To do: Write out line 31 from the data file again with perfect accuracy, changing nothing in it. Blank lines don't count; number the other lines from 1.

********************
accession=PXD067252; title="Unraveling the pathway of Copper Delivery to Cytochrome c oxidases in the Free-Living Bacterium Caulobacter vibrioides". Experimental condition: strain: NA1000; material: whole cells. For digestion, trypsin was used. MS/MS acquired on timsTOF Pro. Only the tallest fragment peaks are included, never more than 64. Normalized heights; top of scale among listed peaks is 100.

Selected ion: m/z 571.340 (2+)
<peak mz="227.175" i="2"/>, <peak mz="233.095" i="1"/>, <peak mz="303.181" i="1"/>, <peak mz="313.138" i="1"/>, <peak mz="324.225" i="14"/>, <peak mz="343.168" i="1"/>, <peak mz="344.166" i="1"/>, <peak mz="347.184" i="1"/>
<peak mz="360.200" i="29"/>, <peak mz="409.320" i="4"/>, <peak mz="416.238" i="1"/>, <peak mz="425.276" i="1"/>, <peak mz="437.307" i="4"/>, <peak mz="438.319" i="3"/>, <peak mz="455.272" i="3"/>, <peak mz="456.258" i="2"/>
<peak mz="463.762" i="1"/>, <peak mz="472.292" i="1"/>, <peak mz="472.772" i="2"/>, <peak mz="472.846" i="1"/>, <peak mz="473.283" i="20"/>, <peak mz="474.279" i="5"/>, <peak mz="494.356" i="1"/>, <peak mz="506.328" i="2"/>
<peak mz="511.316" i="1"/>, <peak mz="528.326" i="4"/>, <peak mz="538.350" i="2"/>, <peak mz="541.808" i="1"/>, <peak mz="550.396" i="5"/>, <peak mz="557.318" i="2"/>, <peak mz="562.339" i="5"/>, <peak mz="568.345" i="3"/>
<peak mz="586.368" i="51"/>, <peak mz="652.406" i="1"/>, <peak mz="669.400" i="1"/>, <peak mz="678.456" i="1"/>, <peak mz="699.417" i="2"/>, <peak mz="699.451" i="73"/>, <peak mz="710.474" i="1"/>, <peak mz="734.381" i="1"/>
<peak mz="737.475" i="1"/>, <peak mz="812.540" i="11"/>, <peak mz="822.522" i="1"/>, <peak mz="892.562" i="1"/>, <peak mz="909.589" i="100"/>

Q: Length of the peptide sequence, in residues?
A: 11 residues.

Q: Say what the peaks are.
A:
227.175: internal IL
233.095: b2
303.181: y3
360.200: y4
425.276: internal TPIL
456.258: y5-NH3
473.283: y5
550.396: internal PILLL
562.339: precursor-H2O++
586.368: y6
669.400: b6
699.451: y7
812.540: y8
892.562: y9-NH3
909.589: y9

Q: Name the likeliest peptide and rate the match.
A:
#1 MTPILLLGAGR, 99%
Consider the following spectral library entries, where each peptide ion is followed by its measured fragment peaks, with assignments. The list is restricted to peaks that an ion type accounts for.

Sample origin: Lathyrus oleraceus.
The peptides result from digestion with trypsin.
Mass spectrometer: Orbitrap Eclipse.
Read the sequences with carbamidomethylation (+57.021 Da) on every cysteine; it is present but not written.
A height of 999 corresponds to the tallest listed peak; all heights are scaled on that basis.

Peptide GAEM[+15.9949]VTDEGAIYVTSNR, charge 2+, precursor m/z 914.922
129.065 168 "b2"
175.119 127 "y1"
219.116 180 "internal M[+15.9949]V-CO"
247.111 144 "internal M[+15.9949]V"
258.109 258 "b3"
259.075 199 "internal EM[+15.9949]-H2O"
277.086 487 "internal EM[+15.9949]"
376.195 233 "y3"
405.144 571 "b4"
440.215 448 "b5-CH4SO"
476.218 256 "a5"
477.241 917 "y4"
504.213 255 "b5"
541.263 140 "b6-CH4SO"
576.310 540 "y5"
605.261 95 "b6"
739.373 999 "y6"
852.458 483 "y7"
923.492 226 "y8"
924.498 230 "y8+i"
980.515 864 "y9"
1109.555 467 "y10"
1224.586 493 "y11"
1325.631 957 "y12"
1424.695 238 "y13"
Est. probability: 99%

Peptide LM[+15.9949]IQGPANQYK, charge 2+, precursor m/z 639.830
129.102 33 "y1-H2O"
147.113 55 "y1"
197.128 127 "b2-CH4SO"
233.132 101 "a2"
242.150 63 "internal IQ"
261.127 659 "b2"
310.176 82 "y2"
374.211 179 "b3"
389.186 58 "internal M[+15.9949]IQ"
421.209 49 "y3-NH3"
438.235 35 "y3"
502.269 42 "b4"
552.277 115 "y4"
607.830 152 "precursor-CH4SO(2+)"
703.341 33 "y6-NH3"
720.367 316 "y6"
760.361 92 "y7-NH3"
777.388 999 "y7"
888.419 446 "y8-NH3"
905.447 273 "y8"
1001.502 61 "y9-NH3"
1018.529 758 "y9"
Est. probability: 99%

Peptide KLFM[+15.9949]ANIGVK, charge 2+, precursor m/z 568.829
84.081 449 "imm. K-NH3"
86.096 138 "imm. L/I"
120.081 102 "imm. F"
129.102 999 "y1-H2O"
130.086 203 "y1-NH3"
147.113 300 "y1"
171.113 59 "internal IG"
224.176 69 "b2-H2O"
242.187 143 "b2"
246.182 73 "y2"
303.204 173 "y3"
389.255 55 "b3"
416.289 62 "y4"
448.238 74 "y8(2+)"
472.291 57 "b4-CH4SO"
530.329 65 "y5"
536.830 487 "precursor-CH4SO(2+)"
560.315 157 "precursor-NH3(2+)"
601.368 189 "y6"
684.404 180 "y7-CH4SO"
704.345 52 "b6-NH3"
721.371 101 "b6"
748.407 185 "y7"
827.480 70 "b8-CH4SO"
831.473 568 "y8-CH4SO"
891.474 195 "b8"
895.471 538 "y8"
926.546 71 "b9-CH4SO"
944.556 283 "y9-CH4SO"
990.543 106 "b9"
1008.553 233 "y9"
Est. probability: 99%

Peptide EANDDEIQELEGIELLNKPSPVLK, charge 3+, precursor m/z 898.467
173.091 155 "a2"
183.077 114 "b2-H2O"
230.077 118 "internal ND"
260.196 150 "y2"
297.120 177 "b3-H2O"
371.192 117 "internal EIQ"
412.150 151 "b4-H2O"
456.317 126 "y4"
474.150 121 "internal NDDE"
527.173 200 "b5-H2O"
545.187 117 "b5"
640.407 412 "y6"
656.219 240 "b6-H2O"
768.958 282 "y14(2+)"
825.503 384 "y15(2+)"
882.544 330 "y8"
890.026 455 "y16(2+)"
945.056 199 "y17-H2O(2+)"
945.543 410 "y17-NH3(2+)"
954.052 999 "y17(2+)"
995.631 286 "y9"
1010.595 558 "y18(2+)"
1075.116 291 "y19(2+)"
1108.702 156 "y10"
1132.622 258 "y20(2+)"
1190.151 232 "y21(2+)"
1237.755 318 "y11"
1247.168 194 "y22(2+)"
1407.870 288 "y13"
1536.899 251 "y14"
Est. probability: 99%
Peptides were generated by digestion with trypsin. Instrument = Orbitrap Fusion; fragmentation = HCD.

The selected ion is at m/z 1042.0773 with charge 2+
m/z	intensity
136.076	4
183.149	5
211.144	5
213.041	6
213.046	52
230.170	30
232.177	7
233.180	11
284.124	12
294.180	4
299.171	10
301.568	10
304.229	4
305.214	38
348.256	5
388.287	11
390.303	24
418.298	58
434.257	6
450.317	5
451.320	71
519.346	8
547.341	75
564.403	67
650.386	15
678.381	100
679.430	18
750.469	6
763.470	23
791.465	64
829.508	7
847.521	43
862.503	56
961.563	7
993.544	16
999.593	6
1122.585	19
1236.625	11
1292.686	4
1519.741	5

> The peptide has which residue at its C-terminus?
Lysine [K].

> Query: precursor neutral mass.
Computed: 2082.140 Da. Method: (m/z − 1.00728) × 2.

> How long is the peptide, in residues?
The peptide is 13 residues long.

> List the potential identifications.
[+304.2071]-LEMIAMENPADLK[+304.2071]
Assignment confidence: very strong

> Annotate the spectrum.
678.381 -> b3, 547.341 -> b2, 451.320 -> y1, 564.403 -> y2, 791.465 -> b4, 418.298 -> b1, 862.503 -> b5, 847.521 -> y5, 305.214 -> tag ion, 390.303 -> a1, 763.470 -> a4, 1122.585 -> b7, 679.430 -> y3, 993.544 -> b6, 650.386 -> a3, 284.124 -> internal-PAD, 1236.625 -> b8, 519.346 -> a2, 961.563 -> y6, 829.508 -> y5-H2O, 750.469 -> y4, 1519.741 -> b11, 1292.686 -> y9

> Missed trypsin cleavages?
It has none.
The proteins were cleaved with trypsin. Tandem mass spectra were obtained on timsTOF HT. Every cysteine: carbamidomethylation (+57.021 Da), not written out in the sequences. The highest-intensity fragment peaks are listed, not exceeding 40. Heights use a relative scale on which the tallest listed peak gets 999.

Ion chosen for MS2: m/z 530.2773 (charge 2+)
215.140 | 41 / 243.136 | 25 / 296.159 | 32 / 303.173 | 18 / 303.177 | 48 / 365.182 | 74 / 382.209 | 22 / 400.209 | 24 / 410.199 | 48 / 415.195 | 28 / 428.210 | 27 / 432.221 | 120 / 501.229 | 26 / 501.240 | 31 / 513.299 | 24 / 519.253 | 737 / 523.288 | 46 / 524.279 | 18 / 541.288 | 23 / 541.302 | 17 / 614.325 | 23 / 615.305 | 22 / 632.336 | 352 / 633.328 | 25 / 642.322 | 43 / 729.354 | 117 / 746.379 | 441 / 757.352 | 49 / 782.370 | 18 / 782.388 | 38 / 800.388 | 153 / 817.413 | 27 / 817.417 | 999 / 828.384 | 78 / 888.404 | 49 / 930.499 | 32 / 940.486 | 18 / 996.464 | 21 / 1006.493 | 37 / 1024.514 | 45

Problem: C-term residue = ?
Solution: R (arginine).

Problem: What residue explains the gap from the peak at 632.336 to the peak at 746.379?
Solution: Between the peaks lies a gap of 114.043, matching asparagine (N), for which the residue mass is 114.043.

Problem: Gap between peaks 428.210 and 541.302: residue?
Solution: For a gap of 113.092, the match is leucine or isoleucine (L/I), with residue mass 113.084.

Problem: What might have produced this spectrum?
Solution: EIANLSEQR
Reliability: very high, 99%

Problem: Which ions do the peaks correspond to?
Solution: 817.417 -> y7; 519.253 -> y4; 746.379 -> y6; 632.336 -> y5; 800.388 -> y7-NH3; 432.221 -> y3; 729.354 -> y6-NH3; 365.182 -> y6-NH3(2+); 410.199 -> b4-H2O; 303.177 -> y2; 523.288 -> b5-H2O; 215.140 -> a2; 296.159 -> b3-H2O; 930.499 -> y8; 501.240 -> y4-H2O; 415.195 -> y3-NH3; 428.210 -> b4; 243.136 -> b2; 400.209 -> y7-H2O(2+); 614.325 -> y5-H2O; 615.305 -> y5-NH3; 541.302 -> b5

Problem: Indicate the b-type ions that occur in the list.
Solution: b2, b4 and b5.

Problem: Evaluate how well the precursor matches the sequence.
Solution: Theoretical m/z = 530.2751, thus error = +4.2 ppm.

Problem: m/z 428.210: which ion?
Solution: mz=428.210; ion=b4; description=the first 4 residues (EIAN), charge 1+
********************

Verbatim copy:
Consider the following spectral library entries, where each peptide ion is followed by its measured fragment peaks, with assignments. The list is restricted to peaks that an ion type accounts for.